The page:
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folklore

Illustration by Abigail Piña Rocha Carlisle

Murmurs on the Plain

Rulfo’s literary reputation rests on just two slim books—the short story collection El Llano en llamas (The Plain in Flames), first published in 1953, and the novel Pedro Páramo, released two years later. Pedro Páramo would arguably go on to become the defining novel of Mexico’s twentieth century, inspiring the writers of Latin America’s “Boom” generation and helping to usher in a new age of literature across the continent.

<em>Binstead's Safari</em>. By Rachel Ingalls. New Directions, 2019. 218p. HB, $15.95.</p>

Feminist Forms

“All your working life,” asks an exasperated wife, “you’ve studied these stories. Why?”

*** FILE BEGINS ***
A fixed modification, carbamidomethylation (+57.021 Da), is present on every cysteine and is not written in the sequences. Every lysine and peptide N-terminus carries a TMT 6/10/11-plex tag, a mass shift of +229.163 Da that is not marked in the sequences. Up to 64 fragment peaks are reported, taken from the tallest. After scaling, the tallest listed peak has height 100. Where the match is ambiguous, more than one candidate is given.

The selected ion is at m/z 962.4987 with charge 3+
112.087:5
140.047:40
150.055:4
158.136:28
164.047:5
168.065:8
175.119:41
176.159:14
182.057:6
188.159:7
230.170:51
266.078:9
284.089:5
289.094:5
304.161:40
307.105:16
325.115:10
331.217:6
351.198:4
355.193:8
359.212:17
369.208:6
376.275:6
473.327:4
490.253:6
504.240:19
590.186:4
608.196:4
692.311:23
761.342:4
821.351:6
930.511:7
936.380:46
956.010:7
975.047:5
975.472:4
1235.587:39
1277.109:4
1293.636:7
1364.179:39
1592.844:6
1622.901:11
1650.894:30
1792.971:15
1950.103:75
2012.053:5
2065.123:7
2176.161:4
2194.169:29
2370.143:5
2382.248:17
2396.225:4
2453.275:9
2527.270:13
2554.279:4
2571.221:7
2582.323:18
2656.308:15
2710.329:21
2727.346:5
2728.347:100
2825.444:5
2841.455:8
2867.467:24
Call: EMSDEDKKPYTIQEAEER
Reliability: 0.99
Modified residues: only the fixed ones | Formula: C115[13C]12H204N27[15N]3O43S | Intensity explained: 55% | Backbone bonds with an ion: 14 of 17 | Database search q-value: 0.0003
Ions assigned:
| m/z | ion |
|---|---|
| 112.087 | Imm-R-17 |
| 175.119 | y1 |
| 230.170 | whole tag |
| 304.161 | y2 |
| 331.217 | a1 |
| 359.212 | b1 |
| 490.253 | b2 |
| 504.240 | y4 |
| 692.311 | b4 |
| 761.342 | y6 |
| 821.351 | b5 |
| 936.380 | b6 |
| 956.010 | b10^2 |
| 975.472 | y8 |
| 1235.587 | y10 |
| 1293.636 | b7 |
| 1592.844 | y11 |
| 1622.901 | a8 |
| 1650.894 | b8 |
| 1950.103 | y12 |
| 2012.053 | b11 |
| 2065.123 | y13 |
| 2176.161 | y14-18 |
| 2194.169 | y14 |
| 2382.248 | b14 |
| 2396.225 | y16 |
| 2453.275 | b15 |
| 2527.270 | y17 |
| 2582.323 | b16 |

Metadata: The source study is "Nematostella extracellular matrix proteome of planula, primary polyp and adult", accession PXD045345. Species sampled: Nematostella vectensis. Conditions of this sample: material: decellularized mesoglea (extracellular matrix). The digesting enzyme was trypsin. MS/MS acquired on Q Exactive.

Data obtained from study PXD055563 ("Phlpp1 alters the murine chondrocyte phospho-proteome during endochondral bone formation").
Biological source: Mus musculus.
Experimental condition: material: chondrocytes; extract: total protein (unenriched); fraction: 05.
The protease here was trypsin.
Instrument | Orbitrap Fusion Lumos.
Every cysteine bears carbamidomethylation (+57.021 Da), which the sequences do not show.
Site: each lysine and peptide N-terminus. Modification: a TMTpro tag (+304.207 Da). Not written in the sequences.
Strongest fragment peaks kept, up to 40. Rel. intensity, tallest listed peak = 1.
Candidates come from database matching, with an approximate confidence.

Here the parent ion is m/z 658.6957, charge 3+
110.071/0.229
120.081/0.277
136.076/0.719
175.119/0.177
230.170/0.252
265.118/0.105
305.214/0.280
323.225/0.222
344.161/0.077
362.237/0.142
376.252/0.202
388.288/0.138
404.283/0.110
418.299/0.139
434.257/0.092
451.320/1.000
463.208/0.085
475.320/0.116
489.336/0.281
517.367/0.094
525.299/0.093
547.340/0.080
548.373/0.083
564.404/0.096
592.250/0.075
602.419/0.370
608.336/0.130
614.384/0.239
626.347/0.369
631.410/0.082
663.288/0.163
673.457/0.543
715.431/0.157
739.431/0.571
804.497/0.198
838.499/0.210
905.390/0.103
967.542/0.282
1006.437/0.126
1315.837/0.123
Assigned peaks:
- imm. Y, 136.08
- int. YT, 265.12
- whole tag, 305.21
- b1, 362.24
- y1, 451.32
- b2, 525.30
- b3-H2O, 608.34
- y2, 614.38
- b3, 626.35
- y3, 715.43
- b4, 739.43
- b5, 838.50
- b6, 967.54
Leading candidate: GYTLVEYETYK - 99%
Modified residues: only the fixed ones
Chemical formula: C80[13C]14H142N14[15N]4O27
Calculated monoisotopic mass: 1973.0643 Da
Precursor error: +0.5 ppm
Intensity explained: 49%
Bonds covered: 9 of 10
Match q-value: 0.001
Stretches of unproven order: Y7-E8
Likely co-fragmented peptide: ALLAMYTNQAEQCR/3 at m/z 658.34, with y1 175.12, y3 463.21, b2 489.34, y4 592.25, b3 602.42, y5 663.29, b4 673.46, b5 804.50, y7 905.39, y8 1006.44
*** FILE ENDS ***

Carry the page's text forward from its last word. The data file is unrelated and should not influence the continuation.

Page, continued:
She means the stuff of folklore, her husband’s academic field, in which most narratives take a turn to the surreal. The man replies that such stories present “a true picture of the world,” better than “what we see around us.” Ordinary reality, he argues, “isn’t any place for heroes.” This vexes his wife further. “There are always going to be heroes,” she declares. “As long as there are challenges or dangers or injustices.” Really, isn’t that the whole point of storytelling: the heroes?